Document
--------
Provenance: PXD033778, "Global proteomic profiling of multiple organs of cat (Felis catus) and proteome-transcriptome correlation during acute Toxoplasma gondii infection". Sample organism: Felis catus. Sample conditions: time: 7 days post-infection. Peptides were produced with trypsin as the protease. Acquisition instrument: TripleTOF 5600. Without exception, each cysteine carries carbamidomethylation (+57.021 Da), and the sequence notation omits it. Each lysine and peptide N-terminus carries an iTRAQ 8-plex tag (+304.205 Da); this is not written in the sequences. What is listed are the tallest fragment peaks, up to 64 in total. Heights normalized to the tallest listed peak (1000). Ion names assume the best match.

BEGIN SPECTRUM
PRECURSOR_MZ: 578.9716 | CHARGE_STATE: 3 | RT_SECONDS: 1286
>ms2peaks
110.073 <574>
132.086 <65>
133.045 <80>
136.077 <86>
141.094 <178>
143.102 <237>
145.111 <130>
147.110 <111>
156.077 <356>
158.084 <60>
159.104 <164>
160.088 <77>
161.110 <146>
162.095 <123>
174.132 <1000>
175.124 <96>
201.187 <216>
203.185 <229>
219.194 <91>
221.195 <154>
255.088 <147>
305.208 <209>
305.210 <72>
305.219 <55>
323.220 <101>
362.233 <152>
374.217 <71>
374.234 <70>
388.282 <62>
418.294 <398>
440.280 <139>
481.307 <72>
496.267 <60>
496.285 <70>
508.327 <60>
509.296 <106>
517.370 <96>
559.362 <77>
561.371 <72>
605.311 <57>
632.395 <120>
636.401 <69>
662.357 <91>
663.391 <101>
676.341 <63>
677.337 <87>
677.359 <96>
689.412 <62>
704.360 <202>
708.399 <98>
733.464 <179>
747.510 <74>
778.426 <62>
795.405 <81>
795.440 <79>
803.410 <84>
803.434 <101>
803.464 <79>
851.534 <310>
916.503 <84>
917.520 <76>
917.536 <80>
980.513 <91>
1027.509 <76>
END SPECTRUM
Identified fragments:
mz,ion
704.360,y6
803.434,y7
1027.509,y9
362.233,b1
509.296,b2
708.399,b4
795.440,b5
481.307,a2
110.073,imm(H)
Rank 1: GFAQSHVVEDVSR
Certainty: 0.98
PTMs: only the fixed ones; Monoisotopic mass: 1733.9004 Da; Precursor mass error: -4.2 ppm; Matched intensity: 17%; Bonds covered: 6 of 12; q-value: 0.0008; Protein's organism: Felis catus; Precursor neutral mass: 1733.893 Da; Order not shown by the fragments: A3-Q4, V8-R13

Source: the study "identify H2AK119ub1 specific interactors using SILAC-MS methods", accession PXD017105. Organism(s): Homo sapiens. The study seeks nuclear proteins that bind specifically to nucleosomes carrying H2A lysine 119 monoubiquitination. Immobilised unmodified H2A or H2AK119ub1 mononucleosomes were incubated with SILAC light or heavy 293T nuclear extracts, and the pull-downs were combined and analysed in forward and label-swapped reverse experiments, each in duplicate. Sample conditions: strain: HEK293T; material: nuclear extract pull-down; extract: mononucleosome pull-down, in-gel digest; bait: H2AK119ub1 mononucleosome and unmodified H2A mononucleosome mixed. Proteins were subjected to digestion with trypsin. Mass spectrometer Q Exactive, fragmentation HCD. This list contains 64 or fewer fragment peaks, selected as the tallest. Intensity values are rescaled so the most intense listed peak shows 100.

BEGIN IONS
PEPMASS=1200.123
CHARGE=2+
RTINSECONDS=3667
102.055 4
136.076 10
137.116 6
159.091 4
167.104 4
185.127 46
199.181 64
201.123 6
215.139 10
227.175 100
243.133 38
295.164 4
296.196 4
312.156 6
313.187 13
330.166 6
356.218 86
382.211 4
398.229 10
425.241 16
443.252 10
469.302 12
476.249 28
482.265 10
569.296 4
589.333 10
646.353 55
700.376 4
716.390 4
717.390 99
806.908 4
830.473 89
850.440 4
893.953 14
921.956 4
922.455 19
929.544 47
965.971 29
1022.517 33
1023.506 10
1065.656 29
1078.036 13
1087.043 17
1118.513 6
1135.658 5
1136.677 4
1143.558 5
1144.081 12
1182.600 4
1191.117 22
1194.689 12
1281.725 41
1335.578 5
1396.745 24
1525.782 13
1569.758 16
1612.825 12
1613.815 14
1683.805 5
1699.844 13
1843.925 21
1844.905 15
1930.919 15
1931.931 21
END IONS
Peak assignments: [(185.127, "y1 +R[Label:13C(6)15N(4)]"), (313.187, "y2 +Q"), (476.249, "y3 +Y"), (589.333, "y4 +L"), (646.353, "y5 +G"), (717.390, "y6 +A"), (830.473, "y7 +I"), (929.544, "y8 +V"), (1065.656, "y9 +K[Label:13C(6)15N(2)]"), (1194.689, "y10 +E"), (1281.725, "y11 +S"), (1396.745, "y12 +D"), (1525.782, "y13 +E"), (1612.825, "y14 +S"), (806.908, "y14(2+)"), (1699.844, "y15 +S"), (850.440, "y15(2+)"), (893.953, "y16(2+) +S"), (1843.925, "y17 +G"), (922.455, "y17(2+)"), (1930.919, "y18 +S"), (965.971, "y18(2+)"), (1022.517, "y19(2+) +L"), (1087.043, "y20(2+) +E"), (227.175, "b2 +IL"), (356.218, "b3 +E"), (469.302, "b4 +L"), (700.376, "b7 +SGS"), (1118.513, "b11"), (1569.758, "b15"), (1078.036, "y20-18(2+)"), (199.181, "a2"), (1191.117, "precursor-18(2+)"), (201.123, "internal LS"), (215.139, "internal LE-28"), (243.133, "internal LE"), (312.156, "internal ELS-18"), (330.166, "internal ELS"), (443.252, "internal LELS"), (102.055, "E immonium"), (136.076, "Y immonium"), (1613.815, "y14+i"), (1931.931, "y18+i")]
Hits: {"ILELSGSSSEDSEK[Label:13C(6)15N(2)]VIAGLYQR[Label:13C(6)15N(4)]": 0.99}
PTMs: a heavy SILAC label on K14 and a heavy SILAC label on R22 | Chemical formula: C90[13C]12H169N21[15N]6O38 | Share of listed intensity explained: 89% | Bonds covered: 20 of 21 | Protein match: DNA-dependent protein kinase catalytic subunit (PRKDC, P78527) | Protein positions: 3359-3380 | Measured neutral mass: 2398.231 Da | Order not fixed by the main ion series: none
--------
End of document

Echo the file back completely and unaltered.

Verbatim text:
Provenance: PXD033778, "Global proteomic profiling of multiple organs of cat (Felis catus) and proteome-transcriptome correlation during acute Toxoplasma gondii infection". Sample organism: Felis catus. Sample conditions: time: 7 days post-infection. Peptides were produced with trypsin as the protease. Acquisition instrument: TripleTOF 5600. Without exception, each cysteine carries carbamidomethylation (+57.021 Da), and the sequence notation omits it. Each lysine and peptide N-terminus carries an iTRAQ 8-plex tag (+304.205 Da); this is not written in the sequences. What is listed are the tallest fragment peaks, up to 64 in total. Heights normalized to the tallest listed peak (1000). Ion names assume the best match.

BEGIN SPECTRUM
PRECURSOR_MZ: 578.9716 | CHARGE_STATE: 3 | RT_SECONDS: 1286
>ms2peaks
110.073 <574>
132.086 <65>
133.045 <80>
136.077 <86>
141.094 <178>
143.102 <237>
145.111 <130>
147.110 <111>
156.077 <356>
158.084 <60>
159.104 <164>
160.088 <77>
161.110 <146>
162.095 <123>
174.132 <1000>
175.124 <96>
201.187 <216>
203.185 <229>
219.194 <91>
221.195 <154>
255.088 <147>
305.208 <209>
305.210 <72>
305.219 <55>
323.220 <101>
362.233 <152>
374.217 <71>
374.234 <70>
388.282 <62>
418.294 <398>
440.280 <139>
481.307 <72>
496.267 <60>
496.285 <70>
508.327 <60>
509.296 <106>
517.370 <96>
559.362 <77>
561.371 <72>
605.311 <57>
632.395 <120>
636.401 <69>
662.357 <91>
663.391 <101>
676.341 <63>
677.337 <87>
677.359 <96>
689.412 <62>
704.360 <202>
708.399 <98>
733.464 <179>
747.510 <74>
778.426 <62>
795.405 <81>
795.440 <79>
803.410 <84>
803.434 <101>
803.464 <79>
851.534 <310>
916.503 <84>
917.520 <76>
917.536 <80>
980.513 <91>
1027.509 <76>
END SPECTRUM
Identified fragments:
mz,ion
704.360,y6
803.434,y7
1027.509,y9
362.233,b1
509.296,b2
708.399,b4
795.440,b5
481.307,a2
110.073,imm(H)
Rank 1: GFAQSHVVEDVSR
Certainty: 0.98
PTMs: only the fixed ones; Monoisotopic mass: 1733.9004 Da; Precursor mass error: -4.2 ppm; Matched intensity: 17%; Bonds covered: 6 of 12; q-value: 0.0008; Protein's organism: Felis catus; Precursor neutral mass: 1733.893 Da; Order not shown by the fragments: A3-Q4, V8-R13

Source: the study "identify H2AK119ub1 specific interactors using SILAC-MS methods", accession PXD017105. Organism(s): Homo sapiens. The study seeks nuclear proteins that bind specifically to nucleosomes carrying H2A lysine 119 monoubiquitination. Immobilised unmodified H2A or H2AK119ub1 mononucleosomes were incubated with SILAC light or heavy 293T nuclear extracts, and the pull-downs were combined and analysed in forward and label-swapped reverse experiments, each in duplicate. Sample conditions: strain: HEK293T; material: nuclear extract pull-down; extract: mononucleosome pull-down, in-gel digest; bait: H2AK119ub1 mononucleosome and unmodified H2A mononucleosome mixed. Proteins were subjected to digestion with trypsin. Mass spectrometer Q Exactive, fragmentation HCD. This list contains 64 or fewer fragment peaks, selected as the tallest. Intensity values are rescaled so the most intense listed peak shows 100.

BEGIN IONS
PEPMASS=1200.123
CHARGE=2+
RTINSECONDS=3667
102.055 4
136.076 10
137.116 6
159.091 4
167.104 4
185.127 46
199.181 64
201.123 6
215.139 10
227.175 100
243.133 38
295.164 4
296.196 4
312.156 6
313.187 13
330.166 6
356.218 86
382.211 4
398.229 10
425.241 16
443.252 10
469.302 12
476.249 28
482.265 10
569.296 4
589.333 10
646.353 55
700.376 4
716.390 4
717.390 99
806.908 4
830.473 89
850.440 4
893.953 14
921.956 4
922.455 19
929.544 47
965.971 29
1022.517 33
1023.506 10
1065.656 29
1078.036 13
1087.043 17
1118.513 6
1135.658 5
1136.677 4
1143.558 5
1144.081 12
1182.600 4
1191.117 22
1194.689 12
1281.725 41
1335.578 5
1396.745 24
1525.782 13
1569.758 16
1612.825 12
1613.815 14
1683.805 5
1699.844 13
1843.925 21
1844.905 15
1930.919 15
1931.931 21
END IONS
Peak assignments: [(185.127, "y1 +R[Label:13C(6)15N(4)]"), (313.187, "y2 +Q"), (476.249, "y3 +Y"), (589.333, "y4 +L"), (646.353, "y5 +G"), (717.390, "y6 +A"), (830.473, "y7 +I"), (929.544, "y8 +V"), (1065.656, "y9 +K[Label:13C(6)15N(2)]"), (1194.689, "y10 +E"), (1281.725, "y11 +S"), (1396.745, "y12 +D"), (1525.782, "y13 +E"), (1612.825, "y14 +S"), (806.908, "y14(2+)"), (1699.844, "y15 +S"), (850.440, "y15(2+)"), (893.953, "y16(2+) +S"), (1843.925, "y17 +G"), (922.455, "y17(2+)"), (1930.919, "y18 +S"), (965.971, "y18(2+)"), (1022.517, "y19(2+) +L"), (1087.043, "y20(2+) +E"), (227.175, "b2 +IL"), (356.218, "b3 +E"), (469.302, "b4 +L"), (700.376, "b7 +SGS"), (1118.513, "b11"), (1569.758, "b15"), (1078.036, "y20-18(2+)"), (199.181, "a2"), (1191.117, "precursor-18(2+)"), (201.123, "internal LS"), (215.139, "internal LE-28"), (243.133, "internal LE"), (312.156, "internal ELS-18"), (330.166, "internal ELS"), (443.252, "internal LELS"), (102.055, "E immonium"), (136.076, "Y immonium"), (1613.815, "y14+i"), (1931.931, "y18+i")]
Hits: {"ILELSGSSSEDSEK[Label:13C(6)15N(2)]VIAGLYQR[Label:13C(6)15N(4)]": 0.99}
PTMs: a heavy SILAC label on K14 and a heavy SILAC label on R22 | Chemical formula: C90[13C]12H169N21[15N]6O38 | Share of listed intensity explained: 89% | Bonds covered: 20 of 21 | Protein match: DNA-dependent protein kinase catalytic subunit (PRKDC, P78527) | Protein positions: 3359-3380 | Measured neutral mass: 2398.231 Da | Order not fixed by the main ion series: none